This past summer, intern Jennifer Himmelreich arrived at the Vine Deloria, Jr. Library at the National Museum of the American Indian from her home on the Navajo Nation in Beclabito, New Mexico. Her task: to organize the Native American artists’ files in the library – exhibition catalogs, postcards, slides, correspondence, CVs, and other ephemera – into an organized, succinct file system. Jennifer sorted through thousands of pieces of material, developing and editing a collection that will encourage study and research in the library for years to come. The internship, along with her current studies, has inspired Jennifer to think of ways to bring what she is learning back home.
The Navajo Nation, spread across Arizona, New Mexico, and Utah, is roughly the size West Virginia. Yet despite its breadth, the reservation is often lacking in resources compared with many places in the United States. The reservation only has one Navajo Nation Library, located in Window Rock, Arizona – a long distance for many Navajos living on the reservation. Life on the reservation is intricately woven to the family unit: many families still live in clusters where one’s neighbors are his relatives. These close familial ties give Navajos an innate sense of who they are and where they came from; traditions and customs are the way of life. However, outside of the reservation, their voices often are not heard. Jennifer envisions a future where Navajos utilize technology and social media to raise awareness in order to elevate their voices beyond the reservation’s borders.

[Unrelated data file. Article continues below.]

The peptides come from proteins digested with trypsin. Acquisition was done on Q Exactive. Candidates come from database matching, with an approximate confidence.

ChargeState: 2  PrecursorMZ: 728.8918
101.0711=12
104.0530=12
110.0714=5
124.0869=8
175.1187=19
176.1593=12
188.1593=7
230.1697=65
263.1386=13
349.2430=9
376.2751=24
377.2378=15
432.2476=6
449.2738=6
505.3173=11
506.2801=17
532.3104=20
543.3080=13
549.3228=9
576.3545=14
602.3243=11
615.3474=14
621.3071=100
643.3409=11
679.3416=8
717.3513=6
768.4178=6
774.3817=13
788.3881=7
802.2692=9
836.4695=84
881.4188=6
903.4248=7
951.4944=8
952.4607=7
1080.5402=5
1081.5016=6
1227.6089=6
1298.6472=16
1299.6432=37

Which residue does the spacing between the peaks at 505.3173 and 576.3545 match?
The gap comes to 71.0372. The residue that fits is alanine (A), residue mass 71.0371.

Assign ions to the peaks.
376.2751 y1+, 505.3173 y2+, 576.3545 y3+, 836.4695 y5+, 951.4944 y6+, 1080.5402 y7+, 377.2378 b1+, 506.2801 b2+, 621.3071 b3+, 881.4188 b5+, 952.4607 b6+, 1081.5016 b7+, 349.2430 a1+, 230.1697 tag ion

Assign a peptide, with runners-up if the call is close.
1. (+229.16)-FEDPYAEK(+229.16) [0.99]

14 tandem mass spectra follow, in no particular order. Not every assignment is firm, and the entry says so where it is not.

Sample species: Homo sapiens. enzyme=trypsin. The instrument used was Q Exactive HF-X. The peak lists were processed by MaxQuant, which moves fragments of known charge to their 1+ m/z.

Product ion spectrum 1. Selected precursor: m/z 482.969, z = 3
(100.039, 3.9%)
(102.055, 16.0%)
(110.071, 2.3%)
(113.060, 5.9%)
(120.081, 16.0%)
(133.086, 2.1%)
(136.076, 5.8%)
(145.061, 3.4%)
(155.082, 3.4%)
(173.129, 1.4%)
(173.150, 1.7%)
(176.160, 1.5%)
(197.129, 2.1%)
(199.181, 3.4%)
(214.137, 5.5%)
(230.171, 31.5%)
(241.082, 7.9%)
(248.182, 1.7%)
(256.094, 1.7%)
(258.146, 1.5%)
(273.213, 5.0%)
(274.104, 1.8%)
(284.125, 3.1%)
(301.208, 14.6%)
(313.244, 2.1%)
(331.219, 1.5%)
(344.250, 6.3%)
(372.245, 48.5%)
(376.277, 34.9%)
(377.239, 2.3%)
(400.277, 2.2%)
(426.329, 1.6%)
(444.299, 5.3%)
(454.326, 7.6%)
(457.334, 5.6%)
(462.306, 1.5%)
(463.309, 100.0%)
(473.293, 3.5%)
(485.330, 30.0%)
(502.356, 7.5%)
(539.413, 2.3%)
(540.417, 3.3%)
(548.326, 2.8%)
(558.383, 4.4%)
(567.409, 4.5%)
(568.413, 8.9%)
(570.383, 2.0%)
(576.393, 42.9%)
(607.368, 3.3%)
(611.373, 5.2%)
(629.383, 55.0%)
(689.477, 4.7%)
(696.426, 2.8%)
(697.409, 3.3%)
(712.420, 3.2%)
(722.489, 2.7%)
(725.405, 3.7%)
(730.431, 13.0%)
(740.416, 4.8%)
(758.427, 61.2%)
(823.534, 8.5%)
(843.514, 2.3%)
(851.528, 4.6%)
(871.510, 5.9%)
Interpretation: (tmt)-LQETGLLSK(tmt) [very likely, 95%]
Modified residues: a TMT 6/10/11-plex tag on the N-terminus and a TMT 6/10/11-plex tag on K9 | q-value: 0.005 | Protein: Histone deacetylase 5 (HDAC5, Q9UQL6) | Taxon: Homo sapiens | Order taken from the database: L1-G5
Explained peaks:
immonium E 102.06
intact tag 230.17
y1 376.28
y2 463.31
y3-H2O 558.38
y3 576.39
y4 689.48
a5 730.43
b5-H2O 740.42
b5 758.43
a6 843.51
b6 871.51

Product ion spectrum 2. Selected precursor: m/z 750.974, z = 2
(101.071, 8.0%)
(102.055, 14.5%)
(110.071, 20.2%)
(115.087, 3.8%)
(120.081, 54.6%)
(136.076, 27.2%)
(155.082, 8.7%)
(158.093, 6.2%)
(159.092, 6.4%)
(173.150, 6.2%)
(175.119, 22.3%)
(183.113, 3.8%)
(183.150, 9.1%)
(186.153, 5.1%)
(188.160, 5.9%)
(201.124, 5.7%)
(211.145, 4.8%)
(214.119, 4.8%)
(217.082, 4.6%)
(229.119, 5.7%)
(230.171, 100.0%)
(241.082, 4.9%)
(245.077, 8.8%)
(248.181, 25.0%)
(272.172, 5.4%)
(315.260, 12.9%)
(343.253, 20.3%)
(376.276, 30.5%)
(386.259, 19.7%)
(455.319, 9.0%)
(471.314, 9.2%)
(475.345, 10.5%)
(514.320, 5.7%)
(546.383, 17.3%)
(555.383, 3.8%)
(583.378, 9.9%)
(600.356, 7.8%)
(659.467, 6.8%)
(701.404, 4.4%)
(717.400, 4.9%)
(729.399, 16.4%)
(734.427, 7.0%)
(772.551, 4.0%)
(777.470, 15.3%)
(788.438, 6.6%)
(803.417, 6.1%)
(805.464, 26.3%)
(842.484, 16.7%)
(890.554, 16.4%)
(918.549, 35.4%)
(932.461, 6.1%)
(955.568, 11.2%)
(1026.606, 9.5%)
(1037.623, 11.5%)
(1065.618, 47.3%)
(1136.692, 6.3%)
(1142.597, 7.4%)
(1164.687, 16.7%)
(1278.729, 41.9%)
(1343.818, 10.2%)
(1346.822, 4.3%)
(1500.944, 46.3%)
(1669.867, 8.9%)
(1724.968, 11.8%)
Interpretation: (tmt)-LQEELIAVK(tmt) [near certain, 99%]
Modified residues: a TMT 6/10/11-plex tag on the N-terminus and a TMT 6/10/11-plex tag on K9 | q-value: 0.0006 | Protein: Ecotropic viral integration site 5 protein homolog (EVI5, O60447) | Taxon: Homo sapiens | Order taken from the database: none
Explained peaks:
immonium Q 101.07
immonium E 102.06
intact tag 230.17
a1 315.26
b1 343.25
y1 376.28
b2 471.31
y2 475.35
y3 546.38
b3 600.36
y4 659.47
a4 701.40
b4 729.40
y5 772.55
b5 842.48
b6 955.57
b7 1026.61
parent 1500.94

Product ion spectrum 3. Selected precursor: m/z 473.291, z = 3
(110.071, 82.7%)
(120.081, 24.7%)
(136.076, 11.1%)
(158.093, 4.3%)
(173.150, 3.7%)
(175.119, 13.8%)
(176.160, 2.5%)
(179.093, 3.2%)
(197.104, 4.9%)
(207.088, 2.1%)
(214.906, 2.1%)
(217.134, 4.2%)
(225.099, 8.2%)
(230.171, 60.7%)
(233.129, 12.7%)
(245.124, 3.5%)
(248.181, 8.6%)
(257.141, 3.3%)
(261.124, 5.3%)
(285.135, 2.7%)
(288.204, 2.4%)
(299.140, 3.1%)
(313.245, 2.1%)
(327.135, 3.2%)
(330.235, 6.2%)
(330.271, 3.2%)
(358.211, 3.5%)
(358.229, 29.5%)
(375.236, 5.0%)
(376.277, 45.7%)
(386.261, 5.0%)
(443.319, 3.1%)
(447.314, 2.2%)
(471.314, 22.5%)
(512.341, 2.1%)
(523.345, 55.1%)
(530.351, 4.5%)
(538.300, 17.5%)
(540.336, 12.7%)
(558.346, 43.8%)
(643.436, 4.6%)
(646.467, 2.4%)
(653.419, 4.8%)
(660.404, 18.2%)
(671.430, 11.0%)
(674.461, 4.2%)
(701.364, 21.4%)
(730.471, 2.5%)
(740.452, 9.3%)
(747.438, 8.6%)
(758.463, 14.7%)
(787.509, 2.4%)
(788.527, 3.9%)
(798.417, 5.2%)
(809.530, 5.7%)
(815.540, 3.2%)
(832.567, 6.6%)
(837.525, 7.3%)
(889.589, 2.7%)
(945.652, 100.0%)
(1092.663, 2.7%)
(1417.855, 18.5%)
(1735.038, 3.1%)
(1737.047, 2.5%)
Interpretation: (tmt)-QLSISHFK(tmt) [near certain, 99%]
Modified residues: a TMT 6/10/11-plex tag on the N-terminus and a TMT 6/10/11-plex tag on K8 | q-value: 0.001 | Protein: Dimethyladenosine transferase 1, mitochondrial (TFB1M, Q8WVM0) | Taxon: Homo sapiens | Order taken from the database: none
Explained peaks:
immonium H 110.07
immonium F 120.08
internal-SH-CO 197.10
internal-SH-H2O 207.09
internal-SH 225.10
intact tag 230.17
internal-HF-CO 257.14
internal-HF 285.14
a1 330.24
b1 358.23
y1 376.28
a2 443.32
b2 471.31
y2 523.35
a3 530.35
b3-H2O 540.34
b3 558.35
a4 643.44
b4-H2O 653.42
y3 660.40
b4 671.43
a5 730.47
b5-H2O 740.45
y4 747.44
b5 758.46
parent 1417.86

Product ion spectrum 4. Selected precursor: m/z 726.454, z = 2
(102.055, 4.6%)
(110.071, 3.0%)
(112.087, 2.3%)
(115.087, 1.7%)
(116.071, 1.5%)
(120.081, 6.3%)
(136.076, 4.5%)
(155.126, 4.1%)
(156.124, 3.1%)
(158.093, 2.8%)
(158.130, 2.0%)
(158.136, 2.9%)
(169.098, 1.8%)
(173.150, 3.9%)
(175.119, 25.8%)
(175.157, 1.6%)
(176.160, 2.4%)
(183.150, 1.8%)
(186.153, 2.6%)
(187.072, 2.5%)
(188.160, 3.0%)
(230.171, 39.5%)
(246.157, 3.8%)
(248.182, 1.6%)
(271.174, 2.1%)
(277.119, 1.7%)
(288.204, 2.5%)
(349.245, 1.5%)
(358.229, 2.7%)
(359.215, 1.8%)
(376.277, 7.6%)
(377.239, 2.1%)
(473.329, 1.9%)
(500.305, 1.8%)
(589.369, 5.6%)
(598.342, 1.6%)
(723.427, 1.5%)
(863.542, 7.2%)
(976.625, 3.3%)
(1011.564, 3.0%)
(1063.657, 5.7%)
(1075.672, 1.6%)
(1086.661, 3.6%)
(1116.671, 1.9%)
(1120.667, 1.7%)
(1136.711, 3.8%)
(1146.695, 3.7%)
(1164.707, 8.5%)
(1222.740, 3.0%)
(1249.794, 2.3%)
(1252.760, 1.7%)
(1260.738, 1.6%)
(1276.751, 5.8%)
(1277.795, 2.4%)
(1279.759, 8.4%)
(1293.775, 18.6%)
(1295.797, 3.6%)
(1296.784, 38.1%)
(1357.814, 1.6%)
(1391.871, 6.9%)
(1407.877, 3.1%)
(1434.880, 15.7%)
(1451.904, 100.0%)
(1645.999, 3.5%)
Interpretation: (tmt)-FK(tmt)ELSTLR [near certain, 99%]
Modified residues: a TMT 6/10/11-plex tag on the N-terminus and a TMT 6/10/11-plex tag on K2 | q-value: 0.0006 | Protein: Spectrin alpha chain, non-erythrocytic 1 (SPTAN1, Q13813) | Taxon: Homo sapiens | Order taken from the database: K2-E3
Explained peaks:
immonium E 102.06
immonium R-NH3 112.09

A determined visionary, Jennifer’s goal is to build community centers on the reservation with ample space for libraries and archives. She wants to teach the value of preservation and archival work, including recording familial oral histories for future generations. Jennifer imagines buildings full of exhibits where Navajos can cultivate their history and reflect themselves to the larger world.
Jennifer is currently working on her Master of Library and Information Science online from San Jose State University (San Jose, Ca.) from her home on the reservation. She earned her Bachelor of Arts in Art from Fort Lewis College in Durango, Co. She views her internship with the Smithsonian Libraries as a fusion of two of her interests: art and American Indian history. She has enjoyed learning about the history of the artists and working to make information accessible for scholars and information seekers.